Romney surges to four point lead in Battleground states, well ahead among men, even among women

By Dave Andrusko

Pro-life Mitt Romney

If we believe reports—and to be honest, my guess is they are greatly exaggerated—pro-abortion President Barack Obama is seriously prepping for Tuesday night’s debate. If he is, one benefit might be that he doesn’t see the results of a USA Today/Gallup poll that came out Monday afternoon.

Pro-life Mitt Romney is now ahead by 4 points  among likely voters in the swing states, 50% to 46%. Those states are Colorado, Florida, Iowa, Michigan, Nevada, New Hampshire, New Mexico, North Carolina, Ohio, Pennsylvania, Virginia and Wisconsin.

The surprise is not that he is ahead of Obama among men likely to vote by twelve points (52% to 40%) but that he is even among women, each drawing 48%. And, yes, how Romney can still be ahead by only 4 points is a mystery.

The story—what is written by Susan Page and what the reader can infer—is incredibly revealing. For instance, after being told incessantly that only a tiny sliver of voters is undecided, we learn suddenly that there is a subset of voters who tune in late and who are open to persuasion.

“As a group, women tend to start paying attention to election contests later and remain more open to persuasion by the candidates and their ads,” Page writes. “That makes women, especially blue-collar ‘waitress moms’ whose families have been hard-hit by the nation’s economic woes, the quintessential swing voters in 2012’s close race.”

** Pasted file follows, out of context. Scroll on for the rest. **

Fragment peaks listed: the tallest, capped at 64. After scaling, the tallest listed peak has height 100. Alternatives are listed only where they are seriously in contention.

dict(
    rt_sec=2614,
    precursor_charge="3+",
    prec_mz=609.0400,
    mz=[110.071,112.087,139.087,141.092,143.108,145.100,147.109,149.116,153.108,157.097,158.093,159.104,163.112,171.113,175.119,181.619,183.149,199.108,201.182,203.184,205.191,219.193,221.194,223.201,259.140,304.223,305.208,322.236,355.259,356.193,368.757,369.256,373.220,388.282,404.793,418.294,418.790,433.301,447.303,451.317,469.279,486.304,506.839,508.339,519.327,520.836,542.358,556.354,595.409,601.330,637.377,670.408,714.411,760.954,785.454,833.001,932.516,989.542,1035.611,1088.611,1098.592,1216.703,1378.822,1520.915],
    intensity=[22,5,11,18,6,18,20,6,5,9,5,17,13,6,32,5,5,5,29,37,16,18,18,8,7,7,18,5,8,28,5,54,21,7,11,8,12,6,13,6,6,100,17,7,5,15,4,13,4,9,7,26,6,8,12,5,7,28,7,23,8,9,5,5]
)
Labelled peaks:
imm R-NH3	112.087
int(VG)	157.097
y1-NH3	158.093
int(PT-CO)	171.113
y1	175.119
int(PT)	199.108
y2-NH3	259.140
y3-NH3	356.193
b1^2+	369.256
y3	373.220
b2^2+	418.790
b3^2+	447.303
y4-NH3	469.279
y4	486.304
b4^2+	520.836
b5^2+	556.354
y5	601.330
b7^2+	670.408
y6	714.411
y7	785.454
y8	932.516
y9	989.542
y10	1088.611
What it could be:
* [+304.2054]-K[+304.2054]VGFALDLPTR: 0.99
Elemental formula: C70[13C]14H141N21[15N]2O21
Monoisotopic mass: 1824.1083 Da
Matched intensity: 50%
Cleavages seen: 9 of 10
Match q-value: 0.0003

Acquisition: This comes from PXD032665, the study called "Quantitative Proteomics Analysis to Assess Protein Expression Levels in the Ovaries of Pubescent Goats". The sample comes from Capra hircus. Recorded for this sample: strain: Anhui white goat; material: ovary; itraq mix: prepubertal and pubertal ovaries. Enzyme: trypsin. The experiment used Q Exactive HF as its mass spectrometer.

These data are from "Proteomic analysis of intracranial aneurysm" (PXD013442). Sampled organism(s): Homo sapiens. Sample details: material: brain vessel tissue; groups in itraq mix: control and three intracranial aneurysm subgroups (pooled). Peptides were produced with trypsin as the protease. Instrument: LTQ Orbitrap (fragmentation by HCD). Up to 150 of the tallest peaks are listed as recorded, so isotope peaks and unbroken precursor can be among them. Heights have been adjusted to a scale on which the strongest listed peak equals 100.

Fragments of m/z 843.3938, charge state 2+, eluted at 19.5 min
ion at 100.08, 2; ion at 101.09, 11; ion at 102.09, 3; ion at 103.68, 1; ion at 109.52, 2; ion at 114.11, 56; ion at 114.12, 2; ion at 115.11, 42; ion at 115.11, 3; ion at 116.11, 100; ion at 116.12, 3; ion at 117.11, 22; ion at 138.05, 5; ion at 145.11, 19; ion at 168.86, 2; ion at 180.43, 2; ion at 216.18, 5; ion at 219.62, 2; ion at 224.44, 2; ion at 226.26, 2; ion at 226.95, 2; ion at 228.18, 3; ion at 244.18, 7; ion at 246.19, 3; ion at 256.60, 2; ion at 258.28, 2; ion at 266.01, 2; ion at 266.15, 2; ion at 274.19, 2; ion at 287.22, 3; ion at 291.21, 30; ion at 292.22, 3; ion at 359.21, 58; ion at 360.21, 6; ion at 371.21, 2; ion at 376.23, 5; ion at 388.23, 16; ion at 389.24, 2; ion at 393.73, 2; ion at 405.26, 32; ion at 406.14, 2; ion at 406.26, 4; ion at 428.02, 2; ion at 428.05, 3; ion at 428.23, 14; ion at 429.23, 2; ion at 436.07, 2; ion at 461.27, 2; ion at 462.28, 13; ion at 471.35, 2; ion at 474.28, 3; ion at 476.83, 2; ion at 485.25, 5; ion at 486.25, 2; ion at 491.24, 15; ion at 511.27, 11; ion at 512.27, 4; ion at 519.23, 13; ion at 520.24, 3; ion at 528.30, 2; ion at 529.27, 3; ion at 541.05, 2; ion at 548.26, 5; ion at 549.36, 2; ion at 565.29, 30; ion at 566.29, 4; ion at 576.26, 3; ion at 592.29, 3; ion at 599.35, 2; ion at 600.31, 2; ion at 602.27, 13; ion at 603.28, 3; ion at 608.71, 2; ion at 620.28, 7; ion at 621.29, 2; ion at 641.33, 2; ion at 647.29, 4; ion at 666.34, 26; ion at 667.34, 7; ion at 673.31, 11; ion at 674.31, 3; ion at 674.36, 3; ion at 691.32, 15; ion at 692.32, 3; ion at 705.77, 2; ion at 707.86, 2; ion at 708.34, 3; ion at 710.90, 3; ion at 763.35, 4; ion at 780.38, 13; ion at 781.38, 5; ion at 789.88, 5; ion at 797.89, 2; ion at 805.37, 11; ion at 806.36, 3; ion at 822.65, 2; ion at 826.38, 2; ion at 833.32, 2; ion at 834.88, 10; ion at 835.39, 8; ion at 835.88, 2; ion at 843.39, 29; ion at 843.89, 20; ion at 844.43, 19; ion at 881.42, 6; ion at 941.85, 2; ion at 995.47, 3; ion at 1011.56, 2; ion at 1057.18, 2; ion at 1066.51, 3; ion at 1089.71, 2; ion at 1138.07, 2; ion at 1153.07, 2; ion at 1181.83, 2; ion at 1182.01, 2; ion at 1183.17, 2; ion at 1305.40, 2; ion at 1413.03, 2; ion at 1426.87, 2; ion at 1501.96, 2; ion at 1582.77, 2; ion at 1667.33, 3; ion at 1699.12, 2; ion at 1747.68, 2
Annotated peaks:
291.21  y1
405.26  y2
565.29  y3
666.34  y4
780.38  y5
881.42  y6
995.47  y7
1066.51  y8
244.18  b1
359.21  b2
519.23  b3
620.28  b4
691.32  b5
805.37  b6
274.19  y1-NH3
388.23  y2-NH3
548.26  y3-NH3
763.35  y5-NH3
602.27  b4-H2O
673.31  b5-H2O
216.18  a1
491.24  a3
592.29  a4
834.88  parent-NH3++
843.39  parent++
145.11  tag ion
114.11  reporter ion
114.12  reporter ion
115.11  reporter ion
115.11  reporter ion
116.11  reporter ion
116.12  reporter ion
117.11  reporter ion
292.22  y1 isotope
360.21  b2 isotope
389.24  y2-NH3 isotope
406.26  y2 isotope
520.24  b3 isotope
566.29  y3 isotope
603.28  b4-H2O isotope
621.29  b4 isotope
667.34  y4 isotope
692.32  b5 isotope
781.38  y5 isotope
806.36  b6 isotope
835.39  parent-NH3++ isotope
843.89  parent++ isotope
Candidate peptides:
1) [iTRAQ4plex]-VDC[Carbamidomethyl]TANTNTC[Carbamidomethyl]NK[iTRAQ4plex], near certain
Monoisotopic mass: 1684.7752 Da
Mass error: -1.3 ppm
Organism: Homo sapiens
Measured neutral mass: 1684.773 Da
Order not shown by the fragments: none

Hmmm. Why the movement?

Page quotes veteran Democratic pollster Celinda Lake who said, “In every poll, we’ve seen a major surge among women in favorability for Romney” since the first debate. “Women went into the debate actively disliking Romney, and they came out thinking he might understand their lives and might be able to get something done for them.”

Page continued, “While Lake believes Obama retains an edge among women voters, the changed views of Romney could be ‘a precursor to movement’ to the Republican candidate, she says. ‘It opens them up to take a second look, and that’s the danger for Obama.’”

In English, that means that once 67 to 70 million Americans saw and heard the real Mitt Romney—as contrasted with the caricature found in the Obama ads—they decided to take a look.

The poll was taken October 5-11, beginning just after the first presidential debate. The 10th in USA TODAY’s series of surveys in the swing states, for the first time “the poll includes a screen to identify likely voters.”

There is one result that simply is inconsistent with 30+ years of experience. Even though we’ve been told incessantly that abortion is hardly an issue in these hard economic times, this poll finds when asked to identify the most important issue for women, “The top concern by far was abortion, an issue that didn’t even register among men,” Page writes.

“Nearly four in 10 women cited it, and those who did supported Obama by more than 3-1.” That simply makes no sense, given that abortion has always been a net advantage for the pro-life presidential candidate and given that Romney and Obama are tied among women with 48% each.

Near the end of the story in one of the great lines of all times, Page writes, “To be sure, there continues to be a gender gap, a phenomenon in most presidential elections since Ronald Reagan won the White House in 1980 with disproportionate support from men. Now, the gender gap is 12 points — that is, there is a 12-point disparity between the support men and women give Obama and Romney.”

Did you get that? With this logic, if Romney were running even with women and 40 points ahead of Obama among men, the gender gap would be “worse.” With bad news like that, who needs good news?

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